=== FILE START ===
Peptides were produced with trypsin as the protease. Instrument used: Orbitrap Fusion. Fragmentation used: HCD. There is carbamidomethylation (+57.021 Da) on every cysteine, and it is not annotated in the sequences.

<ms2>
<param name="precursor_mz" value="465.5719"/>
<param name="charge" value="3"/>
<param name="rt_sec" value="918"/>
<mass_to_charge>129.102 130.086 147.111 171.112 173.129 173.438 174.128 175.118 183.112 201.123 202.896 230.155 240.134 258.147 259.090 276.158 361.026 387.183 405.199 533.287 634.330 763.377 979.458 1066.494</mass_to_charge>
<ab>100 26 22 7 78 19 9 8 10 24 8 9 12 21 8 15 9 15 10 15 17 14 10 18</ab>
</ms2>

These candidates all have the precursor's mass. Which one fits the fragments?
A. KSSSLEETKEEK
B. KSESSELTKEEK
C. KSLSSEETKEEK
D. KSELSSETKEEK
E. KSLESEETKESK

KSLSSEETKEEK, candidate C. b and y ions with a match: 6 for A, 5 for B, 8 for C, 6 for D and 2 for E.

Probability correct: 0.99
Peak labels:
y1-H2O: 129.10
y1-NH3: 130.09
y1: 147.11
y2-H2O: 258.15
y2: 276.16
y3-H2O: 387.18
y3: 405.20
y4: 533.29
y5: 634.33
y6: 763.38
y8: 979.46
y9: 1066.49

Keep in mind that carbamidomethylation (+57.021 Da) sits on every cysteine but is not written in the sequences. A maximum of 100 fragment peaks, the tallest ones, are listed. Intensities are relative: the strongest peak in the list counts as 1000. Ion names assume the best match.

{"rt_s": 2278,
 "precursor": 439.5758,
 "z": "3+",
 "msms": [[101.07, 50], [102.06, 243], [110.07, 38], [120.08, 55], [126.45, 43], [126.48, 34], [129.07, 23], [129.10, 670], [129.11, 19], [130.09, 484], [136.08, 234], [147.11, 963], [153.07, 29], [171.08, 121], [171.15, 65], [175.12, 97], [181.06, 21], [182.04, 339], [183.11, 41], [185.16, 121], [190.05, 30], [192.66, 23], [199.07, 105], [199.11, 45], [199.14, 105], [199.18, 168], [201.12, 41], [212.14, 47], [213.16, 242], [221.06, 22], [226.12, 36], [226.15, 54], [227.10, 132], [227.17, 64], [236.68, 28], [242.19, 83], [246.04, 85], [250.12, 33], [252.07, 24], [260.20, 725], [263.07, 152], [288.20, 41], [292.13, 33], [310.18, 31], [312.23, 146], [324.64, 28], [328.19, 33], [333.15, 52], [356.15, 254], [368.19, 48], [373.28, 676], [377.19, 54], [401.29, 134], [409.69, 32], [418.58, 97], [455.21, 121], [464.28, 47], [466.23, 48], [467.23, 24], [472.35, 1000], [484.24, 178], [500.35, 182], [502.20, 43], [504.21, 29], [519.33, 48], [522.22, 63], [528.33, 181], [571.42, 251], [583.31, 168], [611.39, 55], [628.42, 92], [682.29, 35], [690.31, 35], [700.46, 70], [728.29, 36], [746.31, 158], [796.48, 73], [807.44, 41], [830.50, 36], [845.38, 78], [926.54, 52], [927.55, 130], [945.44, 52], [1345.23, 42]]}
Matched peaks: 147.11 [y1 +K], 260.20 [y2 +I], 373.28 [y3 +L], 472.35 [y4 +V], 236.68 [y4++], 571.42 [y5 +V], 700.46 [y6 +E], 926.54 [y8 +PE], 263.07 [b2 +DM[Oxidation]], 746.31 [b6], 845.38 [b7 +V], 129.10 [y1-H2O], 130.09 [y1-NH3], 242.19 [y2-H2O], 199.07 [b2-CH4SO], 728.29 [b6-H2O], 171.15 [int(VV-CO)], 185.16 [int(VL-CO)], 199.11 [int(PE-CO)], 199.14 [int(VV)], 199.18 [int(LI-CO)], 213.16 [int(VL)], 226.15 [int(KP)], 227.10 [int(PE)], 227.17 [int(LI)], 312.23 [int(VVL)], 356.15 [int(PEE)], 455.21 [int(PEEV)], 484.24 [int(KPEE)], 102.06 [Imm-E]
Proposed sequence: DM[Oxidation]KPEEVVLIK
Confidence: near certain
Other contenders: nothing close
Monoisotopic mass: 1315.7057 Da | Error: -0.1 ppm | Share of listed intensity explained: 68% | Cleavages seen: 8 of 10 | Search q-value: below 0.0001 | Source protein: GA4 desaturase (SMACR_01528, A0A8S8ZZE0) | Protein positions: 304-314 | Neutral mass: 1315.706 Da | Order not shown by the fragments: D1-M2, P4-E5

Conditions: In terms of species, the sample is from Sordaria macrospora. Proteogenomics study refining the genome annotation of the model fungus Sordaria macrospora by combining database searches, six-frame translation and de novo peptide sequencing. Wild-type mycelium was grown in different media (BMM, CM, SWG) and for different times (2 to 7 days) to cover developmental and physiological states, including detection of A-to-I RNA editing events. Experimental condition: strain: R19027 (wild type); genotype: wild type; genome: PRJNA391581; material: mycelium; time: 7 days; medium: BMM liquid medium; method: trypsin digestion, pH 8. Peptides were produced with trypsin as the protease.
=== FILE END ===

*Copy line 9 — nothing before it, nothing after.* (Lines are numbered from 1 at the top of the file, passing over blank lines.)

These candidates all have the precursor's mass. Which one fits the fragments?